White Plains High sophomore to perform tuba in national concert band performance
by Brian Anderson
banderson@annistonstar.com
Oct 24, 2013 | 3517 views |  0 comments | 42 42 recommendations | email to a friend | print
Ryan McKinney of White Plains and his 54-pound tuba (Anniston Star photo by Stephen Gross)
Ryan McKinney of White Plains and his 54-pound tuba (Anniston Star photo by Stephen Gross)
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WHITE PLAINS – Ryan McKinney stands 6 feet 4 inches tall, and his instrument of choice, a 54-pound tuba, comes up well past his waist when resting on the floor.

The White Plains High School sophomore calls it a natural fit.

“Part of it is that I can just actually lug it around,” McKinney said. “You have to have a bigger face to play an instrument with a bigger mouthpiece. For a lot of people it feels like a bowl.”

Not everyone can play the tuba, and not many can play it as well as McKinney, who is just one of nine high school tuba players who will play as part of the National Association for Music Education’s All-National Honor Concert Band next week in Nashville.

“When I heard that, I said ‘No, you’re pulling my leg,’” said McKinney from the band room at White Plains High on Wednesday. In the seventh grade, McKinney played for the all-state band, and became first-chair tuba player in the eighth grade. He repeated the honor as a freshman, and in his first year of eligibility, he made all national honors.

Approximately 600 students from across the country are selected each year to participate in the four national honors bands.

Students selected for the All-National band play “remarkably challenging music,” according to a press release from the organization. They will be conducted by Dr. Peter Boonshaft, Miriam Burns, Rollo Dilworth, and Rodney Whitaker – four of the most prominent conductors in the United States, according to the release.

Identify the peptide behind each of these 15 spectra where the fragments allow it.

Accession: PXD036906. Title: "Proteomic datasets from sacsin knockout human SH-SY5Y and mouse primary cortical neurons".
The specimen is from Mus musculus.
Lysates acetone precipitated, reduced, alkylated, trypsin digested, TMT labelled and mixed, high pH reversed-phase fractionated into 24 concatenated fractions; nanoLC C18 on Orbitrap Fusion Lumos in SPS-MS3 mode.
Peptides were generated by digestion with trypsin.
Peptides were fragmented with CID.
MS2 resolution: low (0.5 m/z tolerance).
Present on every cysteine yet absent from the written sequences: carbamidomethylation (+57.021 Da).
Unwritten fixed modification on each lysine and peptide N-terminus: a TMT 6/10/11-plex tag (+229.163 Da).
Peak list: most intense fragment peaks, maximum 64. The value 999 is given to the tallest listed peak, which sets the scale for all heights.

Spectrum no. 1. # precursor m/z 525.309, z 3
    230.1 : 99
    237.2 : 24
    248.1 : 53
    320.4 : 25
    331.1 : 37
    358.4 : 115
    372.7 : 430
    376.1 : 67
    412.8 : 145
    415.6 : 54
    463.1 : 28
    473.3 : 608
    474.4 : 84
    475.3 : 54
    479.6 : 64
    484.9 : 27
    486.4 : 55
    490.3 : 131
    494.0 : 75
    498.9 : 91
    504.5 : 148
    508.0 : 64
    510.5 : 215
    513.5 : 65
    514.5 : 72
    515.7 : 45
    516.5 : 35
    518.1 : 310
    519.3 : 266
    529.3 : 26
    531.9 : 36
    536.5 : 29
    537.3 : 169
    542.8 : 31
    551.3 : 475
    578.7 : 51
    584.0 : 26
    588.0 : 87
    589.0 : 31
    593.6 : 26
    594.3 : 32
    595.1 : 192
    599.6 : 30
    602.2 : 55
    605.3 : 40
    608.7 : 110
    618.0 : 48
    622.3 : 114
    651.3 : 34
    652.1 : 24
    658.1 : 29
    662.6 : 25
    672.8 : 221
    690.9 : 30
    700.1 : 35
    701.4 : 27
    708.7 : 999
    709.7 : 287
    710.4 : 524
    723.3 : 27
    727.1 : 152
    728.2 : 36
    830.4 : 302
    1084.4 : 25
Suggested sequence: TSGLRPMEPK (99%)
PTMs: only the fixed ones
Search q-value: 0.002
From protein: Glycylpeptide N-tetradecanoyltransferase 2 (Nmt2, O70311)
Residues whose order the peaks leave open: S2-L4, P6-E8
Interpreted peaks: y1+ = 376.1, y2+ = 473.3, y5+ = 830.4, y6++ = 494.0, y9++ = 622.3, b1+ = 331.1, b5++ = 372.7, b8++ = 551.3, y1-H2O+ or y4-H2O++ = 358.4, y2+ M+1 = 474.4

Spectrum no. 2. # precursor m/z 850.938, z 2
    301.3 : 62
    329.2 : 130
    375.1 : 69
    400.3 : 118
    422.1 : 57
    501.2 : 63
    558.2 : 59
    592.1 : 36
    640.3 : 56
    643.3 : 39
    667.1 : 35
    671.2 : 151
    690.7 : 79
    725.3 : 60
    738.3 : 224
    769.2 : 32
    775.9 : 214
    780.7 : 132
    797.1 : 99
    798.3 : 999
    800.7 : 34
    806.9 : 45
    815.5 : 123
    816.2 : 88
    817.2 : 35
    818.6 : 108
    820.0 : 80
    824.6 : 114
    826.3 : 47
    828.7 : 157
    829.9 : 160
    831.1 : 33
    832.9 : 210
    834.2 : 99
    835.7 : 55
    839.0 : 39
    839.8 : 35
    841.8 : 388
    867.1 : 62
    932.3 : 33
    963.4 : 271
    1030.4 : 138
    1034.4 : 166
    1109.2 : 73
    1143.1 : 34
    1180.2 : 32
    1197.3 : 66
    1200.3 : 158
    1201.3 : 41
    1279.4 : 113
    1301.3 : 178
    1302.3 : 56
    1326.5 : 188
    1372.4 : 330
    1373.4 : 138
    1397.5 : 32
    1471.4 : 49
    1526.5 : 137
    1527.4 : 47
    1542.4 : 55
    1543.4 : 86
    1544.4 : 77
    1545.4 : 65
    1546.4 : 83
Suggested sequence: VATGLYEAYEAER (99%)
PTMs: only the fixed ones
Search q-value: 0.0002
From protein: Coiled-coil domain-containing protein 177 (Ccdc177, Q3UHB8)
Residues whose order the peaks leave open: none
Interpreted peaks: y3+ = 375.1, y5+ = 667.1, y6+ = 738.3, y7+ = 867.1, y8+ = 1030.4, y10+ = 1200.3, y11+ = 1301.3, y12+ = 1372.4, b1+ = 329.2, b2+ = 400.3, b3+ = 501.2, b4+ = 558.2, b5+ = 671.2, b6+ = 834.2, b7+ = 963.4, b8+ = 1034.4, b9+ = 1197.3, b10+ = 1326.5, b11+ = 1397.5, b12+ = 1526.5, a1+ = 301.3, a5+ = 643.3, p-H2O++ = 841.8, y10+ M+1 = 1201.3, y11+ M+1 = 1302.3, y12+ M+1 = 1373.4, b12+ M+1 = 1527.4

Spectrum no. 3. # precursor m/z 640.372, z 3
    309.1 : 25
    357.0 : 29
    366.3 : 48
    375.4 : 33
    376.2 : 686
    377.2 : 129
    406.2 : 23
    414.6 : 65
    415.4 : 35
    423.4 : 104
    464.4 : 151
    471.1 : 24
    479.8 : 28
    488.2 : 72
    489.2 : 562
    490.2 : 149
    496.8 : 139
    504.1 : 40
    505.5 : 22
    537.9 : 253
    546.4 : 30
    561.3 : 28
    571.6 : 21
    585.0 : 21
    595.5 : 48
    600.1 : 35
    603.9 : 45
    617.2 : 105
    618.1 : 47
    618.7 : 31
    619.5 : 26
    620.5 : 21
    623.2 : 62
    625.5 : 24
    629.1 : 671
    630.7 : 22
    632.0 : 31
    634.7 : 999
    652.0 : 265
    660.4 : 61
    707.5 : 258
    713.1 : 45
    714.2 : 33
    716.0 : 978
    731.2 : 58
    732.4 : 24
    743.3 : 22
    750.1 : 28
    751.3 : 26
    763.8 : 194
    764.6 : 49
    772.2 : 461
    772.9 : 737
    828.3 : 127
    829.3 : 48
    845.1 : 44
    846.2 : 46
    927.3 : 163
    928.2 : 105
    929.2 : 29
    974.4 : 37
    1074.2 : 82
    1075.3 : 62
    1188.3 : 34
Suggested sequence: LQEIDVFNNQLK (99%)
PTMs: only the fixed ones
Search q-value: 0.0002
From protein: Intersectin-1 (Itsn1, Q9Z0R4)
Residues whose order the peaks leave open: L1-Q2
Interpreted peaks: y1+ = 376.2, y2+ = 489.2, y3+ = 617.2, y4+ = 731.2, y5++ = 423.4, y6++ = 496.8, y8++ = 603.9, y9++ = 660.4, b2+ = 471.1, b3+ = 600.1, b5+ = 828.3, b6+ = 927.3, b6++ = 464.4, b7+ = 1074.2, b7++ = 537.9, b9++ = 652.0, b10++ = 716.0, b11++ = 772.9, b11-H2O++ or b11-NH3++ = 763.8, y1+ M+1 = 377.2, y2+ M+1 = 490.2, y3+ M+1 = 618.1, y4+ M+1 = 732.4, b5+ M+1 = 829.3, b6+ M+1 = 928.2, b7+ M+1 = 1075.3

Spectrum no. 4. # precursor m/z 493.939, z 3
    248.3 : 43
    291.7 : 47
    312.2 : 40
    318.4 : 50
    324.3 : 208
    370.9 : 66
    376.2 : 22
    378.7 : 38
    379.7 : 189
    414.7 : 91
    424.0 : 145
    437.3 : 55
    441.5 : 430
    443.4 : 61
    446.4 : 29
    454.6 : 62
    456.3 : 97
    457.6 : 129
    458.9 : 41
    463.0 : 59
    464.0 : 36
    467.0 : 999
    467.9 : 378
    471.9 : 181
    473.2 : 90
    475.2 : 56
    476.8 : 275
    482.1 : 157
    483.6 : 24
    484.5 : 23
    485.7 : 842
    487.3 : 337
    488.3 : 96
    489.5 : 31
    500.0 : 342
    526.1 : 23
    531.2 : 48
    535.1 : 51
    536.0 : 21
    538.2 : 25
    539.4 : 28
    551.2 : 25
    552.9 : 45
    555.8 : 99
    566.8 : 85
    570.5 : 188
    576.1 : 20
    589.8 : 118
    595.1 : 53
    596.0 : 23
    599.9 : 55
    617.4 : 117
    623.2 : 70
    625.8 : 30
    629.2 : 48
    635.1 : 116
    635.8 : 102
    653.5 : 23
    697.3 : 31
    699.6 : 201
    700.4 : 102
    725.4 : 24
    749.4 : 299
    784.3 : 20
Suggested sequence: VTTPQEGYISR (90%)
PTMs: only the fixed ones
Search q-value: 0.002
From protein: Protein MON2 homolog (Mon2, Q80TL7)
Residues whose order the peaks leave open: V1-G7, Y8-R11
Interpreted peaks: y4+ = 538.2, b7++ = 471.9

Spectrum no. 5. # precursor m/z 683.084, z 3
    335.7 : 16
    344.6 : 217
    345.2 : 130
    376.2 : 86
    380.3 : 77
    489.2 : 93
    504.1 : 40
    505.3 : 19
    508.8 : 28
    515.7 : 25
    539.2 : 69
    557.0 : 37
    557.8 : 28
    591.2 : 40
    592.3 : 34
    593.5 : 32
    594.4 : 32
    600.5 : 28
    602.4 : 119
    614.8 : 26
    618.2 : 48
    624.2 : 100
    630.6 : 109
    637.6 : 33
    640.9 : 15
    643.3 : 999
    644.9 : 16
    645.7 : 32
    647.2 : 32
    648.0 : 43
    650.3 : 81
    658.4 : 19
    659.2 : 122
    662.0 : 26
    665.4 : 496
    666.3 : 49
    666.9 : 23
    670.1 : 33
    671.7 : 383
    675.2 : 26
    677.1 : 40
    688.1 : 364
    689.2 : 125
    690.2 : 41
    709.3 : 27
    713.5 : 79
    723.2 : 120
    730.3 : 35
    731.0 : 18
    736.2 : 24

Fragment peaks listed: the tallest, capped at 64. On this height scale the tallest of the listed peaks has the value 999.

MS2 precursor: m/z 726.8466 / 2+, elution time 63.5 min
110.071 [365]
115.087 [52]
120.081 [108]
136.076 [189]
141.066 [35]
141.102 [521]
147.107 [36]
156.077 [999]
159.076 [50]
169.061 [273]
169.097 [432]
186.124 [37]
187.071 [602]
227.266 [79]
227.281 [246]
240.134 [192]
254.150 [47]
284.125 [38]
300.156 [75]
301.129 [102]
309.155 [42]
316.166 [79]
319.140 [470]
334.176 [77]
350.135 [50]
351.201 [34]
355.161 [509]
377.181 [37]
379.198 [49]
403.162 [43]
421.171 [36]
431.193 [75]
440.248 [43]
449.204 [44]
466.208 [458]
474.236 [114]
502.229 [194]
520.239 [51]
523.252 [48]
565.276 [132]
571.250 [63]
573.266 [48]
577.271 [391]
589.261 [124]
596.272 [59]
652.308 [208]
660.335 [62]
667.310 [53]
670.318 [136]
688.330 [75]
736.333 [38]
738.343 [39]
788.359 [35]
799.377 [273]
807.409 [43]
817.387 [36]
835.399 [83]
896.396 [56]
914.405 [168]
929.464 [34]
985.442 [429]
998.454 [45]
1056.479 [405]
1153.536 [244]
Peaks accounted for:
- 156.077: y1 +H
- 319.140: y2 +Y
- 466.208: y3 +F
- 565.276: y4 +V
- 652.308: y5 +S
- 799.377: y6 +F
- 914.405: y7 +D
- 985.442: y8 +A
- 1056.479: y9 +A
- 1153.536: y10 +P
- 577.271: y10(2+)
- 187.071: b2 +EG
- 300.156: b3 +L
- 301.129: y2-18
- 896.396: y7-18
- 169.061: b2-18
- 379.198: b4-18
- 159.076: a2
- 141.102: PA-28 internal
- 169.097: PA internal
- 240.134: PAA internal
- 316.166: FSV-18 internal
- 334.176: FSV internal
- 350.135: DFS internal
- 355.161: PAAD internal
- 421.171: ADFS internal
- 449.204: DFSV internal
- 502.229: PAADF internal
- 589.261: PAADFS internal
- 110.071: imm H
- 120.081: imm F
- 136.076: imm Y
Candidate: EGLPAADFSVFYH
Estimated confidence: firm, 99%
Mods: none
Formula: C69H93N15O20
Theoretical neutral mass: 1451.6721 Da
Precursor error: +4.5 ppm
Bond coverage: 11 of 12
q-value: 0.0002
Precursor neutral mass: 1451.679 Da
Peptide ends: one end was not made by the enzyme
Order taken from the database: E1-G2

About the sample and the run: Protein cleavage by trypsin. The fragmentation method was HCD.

Challenging pieces are what McKinney said he likes to play the most. The more technical, the better, he said.

“I like fast, hard songs,” McKinney said, citing the band Yes, and other progressive rock music as the kind he would like to one day play on the decidedly non-rock tuba. “I’m not that good yet, but that’s my goal.”

Wendy Etter, the band director at White Plains, said McKinney’s proficiency on the tuba has raised the bar for other students in the program.

“The tuba has that bass sound that sets the foundation for the band,” Etter said. “Ryan is very good, and he sets an expectation level very high for other students.”

And McKinney sets a high standard for himself as well, Etter said. Since last year, the teacher said, McKinney had been bugging her to have a marching band show comprised of all video-game theme songs, including Super Mario Brothers and Pac-Man.

“I told him if you make all-state as freshman, and you bring a friend, so someone else representing White Plains, I’ll do the show,” Etter said. “And of course he did it. So I’m keeping my promise.”

Besides playing his favorite video game tunes, McKinney has also become a composer himself. Etter said he’s formed his own brass ensemble that performs original material at school concerts.

“As a teacher it’s great to have students who are so self-motivated,” Etter said.

McKinney said he isn’t sure what his future holds, but said he’s thinking about going to college to major in a music-related field.

“It’s very possible,” he said.

McKinney will perform at the gala concert in the Presidential Ballroom of the Gaylord Opryland Hotel in Nashville on Oct. 30.

Staff writer Brian Anderson: 256-235-3546. On Twitter @BAnderson_Star.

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